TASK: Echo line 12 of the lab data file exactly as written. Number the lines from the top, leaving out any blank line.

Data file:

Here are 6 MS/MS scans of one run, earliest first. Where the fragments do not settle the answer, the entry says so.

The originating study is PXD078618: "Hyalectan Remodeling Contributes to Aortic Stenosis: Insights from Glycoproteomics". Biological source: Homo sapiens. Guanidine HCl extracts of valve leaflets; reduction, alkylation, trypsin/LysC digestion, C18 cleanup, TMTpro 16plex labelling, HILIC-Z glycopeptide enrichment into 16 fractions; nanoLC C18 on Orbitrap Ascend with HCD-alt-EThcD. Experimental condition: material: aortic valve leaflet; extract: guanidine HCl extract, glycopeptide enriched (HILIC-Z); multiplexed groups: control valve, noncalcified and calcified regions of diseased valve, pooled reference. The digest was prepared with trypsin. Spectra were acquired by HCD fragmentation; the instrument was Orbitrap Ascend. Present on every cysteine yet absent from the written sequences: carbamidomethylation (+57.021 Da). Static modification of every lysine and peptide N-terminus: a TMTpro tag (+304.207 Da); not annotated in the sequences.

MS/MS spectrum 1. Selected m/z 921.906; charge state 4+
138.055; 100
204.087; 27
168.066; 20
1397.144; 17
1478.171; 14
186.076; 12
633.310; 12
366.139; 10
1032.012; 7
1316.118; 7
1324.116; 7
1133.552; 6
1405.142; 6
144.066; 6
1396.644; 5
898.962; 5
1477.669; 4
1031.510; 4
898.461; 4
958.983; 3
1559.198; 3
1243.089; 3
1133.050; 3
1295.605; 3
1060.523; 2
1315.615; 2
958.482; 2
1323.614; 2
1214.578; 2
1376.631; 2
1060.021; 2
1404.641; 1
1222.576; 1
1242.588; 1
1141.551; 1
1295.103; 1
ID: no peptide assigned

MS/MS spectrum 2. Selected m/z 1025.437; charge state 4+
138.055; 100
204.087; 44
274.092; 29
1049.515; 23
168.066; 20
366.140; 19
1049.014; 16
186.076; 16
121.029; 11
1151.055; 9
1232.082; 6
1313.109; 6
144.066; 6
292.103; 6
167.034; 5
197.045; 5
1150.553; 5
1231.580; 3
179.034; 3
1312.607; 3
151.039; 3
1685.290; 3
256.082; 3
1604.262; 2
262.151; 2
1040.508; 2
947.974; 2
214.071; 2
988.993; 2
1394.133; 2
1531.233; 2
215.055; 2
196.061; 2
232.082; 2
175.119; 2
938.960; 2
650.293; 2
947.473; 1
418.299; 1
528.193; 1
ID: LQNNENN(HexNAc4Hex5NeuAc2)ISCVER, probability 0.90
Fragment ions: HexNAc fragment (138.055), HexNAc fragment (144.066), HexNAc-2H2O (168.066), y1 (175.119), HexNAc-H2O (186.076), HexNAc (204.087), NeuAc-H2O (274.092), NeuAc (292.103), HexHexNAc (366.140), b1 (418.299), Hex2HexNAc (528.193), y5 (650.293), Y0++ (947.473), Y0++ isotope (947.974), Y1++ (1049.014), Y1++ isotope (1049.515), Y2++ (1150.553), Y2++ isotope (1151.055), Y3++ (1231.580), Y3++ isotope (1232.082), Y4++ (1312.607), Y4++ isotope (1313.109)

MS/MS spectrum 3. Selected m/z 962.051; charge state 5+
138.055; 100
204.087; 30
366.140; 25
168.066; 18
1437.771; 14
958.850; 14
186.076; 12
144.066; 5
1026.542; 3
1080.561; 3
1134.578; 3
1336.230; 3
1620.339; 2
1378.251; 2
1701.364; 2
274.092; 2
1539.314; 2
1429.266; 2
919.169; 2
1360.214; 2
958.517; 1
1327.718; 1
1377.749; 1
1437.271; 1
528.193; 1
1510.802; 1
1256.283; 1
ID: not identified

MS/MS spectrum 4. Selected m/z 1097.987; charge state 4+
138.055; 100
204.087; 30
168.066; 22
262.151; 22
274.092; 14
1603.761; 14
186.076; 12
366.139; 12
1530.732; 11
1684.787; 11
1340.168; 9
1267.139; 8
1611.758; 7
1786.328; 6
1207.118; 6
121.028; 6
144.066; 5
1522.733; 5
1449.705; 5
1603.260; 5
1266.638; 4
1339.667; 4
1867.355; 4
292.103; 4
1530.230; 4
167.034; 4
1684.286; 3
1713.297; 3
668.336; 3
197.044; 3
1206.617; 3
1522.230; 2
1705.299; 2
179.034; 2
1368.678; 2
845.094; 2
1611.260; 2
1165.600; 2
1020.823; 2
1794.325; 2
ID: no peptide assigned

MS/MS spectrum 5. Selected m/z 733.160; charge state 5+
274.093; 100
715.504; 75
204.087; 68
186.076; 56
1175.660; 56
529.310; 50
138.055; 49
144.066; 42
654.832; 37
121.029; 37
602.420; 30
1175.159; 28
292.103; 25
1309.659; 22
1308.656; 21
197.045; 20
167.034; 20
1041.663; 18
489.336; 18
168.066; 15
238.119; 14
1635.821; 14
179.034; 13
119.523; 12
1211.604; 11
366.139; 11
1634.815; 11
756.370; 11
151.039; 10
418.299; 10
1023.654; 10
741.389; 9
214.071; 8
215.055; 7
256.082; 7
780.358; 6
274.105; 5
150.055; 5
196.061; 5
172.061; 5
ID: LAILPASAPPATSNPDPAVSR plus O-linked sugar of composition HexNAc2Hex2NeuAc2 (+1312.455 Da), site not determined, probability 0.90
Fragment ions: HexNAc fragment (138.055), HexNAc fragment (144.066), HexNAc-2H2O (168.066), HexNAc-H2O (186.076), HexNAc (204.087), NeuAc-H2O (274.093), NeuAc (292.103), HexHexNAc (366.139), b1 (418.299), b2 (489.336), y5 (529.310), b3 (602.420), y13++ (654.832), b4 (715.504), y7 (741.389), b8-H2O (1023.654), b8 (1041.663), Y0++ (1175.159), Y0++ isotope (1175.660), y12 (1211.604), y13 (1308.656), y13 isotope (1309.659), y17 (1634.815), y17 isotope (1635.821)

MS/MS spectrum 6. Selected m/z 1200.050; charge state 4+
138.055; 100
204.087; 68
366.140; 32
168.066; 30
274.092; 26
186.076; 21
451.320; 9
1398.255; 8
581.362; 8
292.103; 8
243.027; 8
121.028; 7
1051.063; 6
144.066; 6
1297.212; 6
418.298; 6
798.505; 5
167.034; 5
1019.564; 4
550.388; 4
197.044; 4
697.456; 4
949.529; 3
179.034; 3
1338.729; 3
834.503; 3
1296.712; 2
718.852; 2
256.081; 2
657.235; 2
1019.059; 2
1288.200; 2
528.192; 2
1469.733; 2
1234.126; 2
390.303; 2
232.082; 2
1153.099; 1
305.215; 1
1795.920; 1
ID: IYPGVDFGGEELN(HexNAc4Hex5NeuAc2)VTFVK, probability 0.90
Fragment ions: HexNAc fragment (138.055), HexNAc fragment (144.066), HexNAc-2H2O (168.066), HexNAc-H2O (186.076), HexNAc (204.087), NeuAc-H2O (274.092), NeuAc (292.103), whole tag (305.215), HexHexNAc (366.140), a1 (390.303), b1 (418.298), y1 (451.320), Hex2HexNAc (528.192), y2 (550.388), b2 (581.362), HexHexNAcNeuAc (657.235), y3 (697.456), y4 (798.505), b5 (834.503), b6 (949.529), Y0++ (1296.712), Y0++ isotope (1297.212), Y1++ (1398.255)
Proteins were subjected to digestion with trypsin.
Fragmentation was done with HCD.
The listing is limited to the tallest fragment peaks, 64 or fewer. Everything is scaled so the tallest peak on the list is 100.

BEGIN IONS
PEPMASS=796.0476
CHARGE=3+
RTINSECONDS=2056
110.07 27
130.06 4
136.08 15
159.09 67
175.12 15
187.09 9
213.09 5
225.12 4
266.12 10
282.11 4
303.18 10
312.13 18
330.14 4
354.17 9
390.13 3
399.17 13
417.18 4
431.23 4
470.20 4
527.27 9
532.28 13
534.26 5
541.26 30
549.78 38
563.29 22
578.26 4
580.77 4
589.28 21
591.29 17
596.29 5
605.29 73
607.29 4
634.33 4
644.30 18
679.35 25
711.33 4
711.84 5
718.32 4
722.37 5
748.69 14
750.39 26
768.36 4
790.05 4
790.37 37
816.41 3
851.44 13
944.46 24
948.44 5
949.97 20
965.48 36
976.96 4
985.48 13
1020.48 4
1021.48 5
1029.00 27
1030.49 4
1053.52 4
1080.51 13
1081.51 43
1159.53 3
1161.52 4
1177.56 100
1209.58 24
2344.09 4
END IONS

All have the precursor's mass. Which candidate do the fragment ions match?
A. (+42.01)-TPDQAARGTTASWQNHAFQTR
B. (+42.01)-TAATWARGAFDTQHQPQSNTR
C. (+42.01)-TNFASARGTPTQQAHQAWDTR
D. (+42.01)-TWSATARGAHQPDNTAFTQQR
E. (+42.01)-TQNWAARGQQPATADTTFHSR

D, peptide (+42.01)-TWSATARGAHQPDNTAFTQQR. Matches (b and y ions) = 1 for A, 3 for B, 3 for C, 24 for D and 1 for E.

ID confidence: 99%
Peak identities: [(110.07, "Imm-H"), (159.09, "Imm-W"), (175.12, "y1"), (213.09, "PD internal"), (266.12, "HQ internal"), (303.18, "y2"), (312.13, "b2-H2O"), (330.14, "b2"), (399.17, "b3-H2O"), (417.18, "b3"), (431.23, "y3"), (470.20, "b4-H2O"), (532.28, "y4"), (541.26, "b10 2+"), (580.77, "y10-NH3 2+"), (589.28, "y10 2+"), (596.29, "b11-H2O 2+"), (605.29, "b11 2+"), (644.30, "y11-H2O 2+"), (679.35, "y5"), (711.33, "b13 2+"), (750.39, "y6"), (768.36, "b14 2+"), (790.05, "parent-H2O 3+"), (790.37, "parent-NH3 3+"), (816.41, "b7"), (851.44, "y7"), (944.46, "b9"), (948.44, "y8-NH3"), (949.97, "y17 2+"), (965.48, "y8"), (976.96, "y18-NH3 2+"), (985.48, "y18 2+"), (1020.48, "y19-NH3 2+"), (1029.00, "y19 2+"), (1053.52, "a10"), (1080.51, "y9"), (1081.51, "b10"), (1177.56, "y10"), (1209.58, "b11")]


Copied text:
1032.012; 7